At issue is the city's law forcing cell phone retailers to warn customers about potential health risks. It's on hold while the two sides fight it out.
San Francisco passed what's called the "Right to Know" law two years ago, making it the only city in the nation to require customer warnings for cell phones. But the industry has sued, saying the groundbreaking measure violates retailers' First Amendment rights by forcing them to provide messages they oppose.
Andrew McBride, an attorney for the cell phone industry said at the hearing: "The FDA and the FCC have said the phones are safe. They are as safe as we can make them under federal safety standards."
But San Francisco points out that the World Health Organization has classified radio-frequency energy from cell phones as being possibly cancer causing.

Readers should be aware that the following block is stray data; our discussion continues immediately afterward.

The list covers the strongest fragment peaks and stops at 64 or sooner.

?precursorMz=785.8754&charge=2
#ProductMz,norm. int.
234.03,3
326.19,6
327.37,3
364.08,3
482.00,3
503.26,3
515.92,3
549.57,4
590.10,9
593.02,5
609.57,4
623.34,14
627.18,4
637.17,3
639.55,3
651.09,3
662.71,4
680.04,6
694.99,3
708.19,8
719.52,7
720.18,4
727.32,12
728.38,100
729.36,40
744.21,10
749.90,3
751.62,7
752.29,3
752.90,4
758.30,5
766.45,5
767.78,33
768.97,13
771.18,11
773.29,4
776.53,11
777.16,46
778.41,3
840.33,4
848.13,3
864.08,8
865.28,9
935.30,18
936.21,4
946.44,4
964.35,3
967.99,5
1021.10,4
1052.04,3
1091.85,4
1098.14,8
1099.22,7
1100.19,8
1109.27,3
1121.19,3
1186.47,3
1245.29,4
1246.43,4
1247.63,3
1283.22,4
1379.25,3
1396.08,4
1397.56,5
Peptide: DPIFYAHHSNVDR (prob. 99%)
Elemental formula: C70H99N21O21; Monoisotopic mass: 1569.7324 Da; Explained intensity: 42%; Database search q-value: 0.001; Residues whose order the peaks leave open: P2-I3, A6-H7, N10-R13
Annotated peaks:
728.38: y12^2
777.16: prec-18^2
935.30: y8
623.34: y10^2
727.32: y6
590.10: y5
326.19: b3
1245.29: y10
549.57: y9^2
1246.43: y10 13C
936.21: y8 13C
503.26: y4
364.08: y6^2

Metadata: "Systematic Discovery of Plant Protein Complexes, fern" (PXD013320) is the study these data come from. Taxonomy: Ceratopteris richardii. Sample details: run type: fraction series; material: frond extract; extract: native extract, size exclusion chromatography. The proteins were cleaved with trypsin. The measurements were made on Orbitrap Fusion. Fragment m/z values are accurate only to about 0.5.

"There is no rule that says that the government must wait until we know that a product actually kills people -- that we have conclusive proof," San Francisco Deputy City Attorney Vincent Chhabria said.
The city's measure calls for customers to be given a notice about radio-frequency energy that includes recommendations such as limiting cell phone use by children, using a headset or speaker phone and reducing the number and length of calls.
Public opinion is mixed. "It's like a warning label. They put it on cigarettes. They put it on other items, so why not cell phone usage?" said Marijke Adams.
When shown an example of the notice, Tony Theophilos said: "I think this is absolutely ridiculous, and it's just like all the other notices that are posted in retail establishments. Nobody reads them anyway."
Thursday's hearing before the appellate judges came after a lower court ruling led San Francisco to scale back some of its warning language. The city wants it reinstated. The industry wants the entire law overturned.
There's no timetable for the Court of Appeals to rule, and in the meantime, San Francisco's cell phone law remains on hold.